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Ibn Paquda, Bahya (fl. early 12th century)

DOI: 10.4324/9780415249126-J010-1
Version: v1,  Published online: 1998
Retrieved October 02, 2023, from

Article Summary

Bahya ibn Paquda, the chief exponent of Jewish pietism, gave that ecumenical strand of thought and practice a markedly philosophical cast, preferring the intellectual to the fideistic side of pietist tradition, and embracing rationalism as the ally of faith rather than rejecting it as an enemy. Drawing selectively from Muslim as well as Jewish sources, Bahya’s spiritual vademecum, al-Hidaya ila fara’id al-qulub (The Book of Guidance to the Duties of the Heart), was widely studied ever since its composition, especially in its medieval Hebrew translation, and parts of it are even included in the liturgical meditations of the Ten Days of Penitence. In it, Bahya thematizes his materials carefully, using his own sense of the reasonable to structure pietism as a philosophical system, controlling the monistic penchant of mysticism and disciplining the ascetic tendencies of the devotional cast of mind. Maimonides found Bahya’s asceticism excessive and rejected Bahya’s related leanings towards predestinarianism and resignation; but he quietly adopted Bahya’s moral and intellectual interpretation of the mystic quest for unity with God, fell into step with his predilection for spiritual immortality as distinguished from bodily resurrection, echoed his affirmation of God’s absolute unity and simplicity, and concurred in his admiration for negative theology, the theology of divine transcendence.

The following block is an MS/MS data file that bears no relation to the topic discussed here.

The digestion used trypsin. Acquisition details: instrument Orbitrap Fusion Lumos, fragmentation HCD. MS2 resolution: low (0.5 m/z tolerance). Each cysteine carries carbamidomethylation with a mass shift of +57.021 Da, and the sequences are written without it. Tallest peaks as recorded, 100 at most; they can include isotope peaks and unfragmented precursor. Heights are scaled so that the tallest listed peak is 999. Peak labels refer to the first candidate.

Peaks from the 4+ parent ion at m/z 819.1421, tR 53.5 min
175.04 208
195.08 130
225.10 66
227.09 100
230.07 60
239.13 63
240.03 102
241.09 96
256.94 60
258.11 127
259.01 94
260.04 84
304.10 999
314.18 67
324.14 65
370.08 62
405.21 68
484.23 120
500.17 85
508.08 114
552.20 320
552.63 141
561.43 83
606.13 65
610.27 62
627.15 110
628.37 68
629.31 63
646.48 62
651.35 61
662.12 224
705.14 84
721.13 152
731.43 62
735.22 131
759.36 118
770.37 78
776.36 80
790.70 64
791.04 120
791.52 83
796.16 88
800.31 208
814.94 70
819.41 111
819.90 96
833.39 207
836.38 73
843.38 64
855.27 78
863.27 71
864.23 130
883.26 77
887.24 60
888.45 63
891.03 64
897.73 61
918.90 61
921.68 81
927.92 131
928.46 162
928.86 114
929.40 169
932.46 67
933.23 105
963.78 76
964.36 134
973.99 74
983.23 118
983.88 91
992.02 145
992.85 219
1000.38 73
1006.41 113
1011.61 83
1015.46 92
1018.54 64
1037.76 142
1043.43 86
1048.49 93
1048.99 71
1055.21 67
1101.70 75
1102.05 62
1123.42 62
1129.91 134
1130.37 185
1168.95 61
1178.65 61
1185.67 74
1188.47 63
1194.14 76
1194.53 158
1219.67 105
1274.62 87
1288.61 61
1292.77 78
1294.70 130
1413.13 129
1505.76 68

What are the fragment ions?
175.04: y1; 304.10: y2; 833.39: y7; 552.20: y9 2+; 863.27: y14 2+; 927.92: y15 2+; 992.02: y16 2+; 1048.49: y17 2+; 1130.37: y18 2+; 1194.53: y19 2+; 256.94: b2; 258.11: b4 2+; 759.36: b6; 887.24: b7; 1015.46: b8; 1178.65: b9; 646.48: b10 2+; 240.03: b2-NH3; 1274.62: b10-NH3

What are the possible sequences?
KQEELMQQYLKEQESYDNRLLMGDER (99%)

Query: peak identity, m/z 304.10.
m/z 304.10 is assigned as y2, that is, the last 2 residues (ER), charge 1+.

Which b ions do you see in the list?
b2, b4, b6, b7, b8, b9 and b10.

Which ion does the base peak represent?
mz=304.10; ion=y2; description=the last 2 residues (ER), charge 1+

Citing this article:
Goodman, L.E.. Ibn Paquda, Bahya (fl. early 12th century), 1998, doi:10.4324/9780415249126-J010-1. Routledge Encyclopedia of Philosophy, Taylor and Francis,
Copyright © 1998-2023 Routledge.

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